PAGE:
As a sysadmin, every day I am faced with problems I need to solve quickly because there are users and managers who expect things to run smoothly. In a large environment like the one I manage, it’s nearly impossible to know all of the systems and products from end to end, so I have to use creative techniques to find the source of the problems and (hopefully) come up with solutions.

This has been my daily experience for well over 20 years, and I love it! Coming to work each day, I never quite know what will happen. So, I have a few quick and dirty tricks that I default to when a problem lands on my lap, but I don’t know where to start.

BUT WAIT! Before you jump straight onto the command line, spend some time talking to your users. Yes, it can be tedious, but they will have some good information for you. Keep in mind that users probably don’t have as much experience as you have, and you will need to do some interpreting of whatever they say. Try to get a clear picture of what is happening and what should be happening, then describe the fault to yourself in technical language. Be aware that most users don’t read what is on the screen in front of them; it’s sad but true. Make sure you and the user are reading all of the text to gather as much information as possible. Once you have that together, jump onto the command line with these five tools.


I am starting with a classic. Telnet was the predecessor to SSH, and, in the olden days, it was used on Unix systems to connect to a remote terminal just like SSH does, but it was not encrypted. Telnet has a very neat and invaluable trick for diagnosing network connectivity issues: you can Telnet into TCP ports that are not reserved for it. To do so, use Telnet like you normally would, but add the TCP port onto the end (telnet localhost 80, for instance) to connect to a web server. This enables you to check a server to see if a service is running or if a firewall is blocking it. So, without having the application client or even a login for the application, you can check if the TCP port is responding. If you know how, sometimes you can elicit a response from the server by manually typing into the Telnet prompt and checking the response. Web servers and mail servers are two examples where you can do this.


The tcpdump tool lets you inspect what data is being transmitted on the network. Most network protocols are fairly simple and, if you combine tcpdump with a tool like Wireshark, you will have a nice, easy way to browse the traffic that you have captured. In the example below, I am inspecting packets in the bottom window and connecting to TCP port 3260 in the top.

This screenshot shows a real-world use of Wireshark to look at the iSCSI protocol; in this case, I was able to identify that there was a problem with the way our QNAP network-attached storage was configured.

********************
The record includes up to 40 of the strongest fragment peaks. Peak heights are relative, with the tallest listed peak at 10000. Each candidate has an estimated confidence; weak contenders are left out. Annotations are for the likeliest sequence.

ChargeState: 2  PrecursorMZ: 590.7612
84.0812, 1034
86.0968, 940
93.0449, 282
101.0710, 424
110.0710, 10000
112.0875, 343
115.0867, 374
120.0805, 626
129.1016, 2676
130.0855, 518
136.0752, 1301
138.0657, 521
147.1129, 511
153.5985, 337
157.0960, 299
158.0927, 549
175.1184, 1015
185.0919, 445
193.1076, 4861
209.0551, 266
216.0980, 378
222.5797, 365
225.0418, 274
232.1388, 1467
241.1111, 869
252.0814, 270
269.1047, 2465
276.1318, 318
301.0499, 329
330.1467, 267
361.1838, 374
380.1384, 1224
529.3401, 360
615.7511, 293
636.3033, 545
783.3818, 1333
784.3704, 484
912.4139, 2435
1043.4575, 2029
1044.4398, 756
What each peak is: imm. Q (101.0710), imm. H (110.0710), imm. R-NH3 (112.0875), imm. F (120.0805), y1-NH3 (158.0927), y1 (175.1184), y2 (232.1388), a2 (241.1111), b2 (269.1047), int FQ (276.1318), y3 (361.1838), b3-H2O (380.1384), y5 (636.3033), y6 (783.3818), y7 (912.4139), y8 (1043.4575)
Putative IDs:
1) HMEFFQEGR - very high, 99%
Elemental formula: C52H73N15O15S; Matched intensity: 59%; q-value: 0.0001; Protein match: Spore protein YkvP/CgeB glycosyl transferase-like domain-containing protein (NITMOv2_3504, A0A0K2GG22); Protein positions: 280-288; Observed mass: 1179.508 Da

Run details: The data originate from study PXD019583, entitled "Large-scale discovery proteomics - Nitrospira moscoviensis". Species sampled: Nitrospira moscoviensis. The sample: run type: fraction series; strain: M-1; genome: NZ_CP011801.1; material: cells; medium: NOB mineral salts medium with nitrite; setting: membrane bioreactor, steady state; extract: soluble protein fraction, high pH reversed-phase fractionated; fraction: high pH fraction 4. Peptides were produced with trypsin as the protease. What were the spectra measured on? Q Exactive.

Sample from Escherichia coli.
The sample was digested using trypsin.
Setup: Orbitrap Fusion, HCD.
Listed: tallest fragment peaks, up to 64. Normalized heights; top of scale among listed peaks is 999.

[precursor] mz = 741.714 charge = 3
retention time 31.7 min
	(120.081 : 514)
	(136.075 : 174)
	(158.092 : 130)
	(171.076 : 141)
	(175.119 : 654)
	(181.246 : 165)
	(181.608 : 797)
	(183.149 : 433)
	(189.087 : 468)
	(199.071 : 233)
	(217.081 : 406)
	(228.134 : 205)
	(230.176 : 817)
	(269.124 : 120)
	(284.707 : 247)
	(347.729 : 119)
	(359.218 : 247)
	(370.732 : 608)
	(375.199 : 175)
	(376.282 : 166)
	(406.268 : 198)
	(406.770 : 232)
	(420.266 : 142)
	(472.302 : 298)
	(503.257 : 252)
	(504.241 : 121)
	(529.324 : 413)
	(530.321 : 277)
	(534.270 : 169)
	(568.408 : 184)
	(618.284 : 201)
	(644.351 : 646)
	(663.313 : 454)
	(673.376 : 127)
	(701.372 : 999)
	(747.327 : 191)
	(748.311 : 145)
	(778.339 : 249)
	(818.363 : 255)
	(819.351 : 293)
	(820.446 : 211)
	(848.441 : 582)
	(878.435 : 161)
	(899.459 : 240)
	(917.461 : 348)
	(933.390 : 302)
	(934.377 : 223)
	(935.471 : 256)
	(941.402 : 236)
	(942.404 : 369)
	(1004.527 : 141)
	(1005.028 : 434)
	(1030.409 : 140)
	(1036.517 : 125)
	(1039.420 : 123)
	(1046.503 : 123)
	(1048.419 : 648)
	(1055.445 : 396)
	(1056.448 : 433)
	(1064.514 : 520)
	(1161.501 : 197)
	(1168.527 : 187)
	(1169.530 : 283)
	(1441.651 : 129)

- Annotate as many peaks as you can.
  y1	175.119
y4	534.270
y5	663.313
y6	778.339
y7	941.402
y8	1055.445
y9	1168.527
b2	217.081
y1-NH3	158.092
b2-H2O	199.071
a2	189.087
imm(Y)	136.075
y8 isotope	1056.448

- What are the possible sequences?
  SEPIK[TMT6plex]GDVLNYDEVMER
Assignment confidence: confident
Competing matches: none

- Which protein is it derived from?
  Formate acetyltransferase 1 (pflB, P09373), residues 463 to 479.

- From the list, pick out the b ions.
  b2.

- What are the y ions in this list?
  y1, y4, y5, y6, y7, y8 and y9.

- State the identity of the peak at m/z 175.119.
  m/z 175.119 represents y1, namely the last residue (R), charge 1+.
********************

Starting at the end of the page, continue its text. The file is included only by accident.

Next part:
The find command is simply the best tool if you don’t know where to start. In its most simple form, you can use it to “find” files. For example, if I wanted to do a recursive search through all directories and get a list of the conf files, I could enter:

find . -name '*.conf'.

But one of find’s hidden gems is that you can use it to execute a command against each item it finds. For example, if I wanted to get a long list of each file, I could enter:

find . -name '*.conf' -exec ls -las {} \;

Once you know this technique, you can use it in all sorts of creative ways to find, search, and execute programs in specific ways.


I was introduced to the concept of strace on Solaris, where it is called truss. It is still as useful today as it was all those years ago. strace allows you to inspect what a process is doing as it runs in real time. Using it is simple; just use the command ps -ef and find the process ID that you are interested in. Start strace with strace -p <pid>; this will start printing out a whole lot of stuff, which at first looks like junk. But if you look closer, you will see text that you recognize, such as words like OPEN and CLOSE and filenames. This can lead you in the right direction if you are trying to figure out why a program is not working.


Leaving the best for last: grep. This tool is so useful and powerful that I have trouble coming up with a succinct way to describe it. Put simply, it’s a search tool, but the way it searches is what makes it so powerful. In problem analysis, I typically grep over a bunch of logs to search for something. A companion command called zgrep does the same thing with zipped files. In the following example, I used zgrep /var/log/* bancroft to grep across all the log files to see what I have been up to on the system. I used zgrep because there are zipped files in the directory.

Another great way to use grep is for piping the output of other tools into it; this way, it can be used as a filter of sorts. In the following example, I listed the auth file and grepped for my login to see what I have been doing by using cat auth.log |grep bancroft. This can also be written as grep bancroft auth.log, but I used the pipe (|) to demonstrate the point.

Other tools to consider

You can do a lot more with these tools, but I hope this brief introduction gives you a window into how to use them to solve the nasty problems that come your way. Another tool worth your attention is Nmap, which I did not include because it is so comprehensive that it needs an entire article (or more) to explain it. Finally, I recommend learning some white hat and hacking techniques; they can be very beneficial when trying to get to the bottom of a problem because they can help you collect information that can be crucial in decision making.


Stephen Bancroft


Previous COVID-19: How Google Is Continuing To Help
Next Kubota Announces Strategic Alliance With Microsoft To Accelerate Its Digital Transformation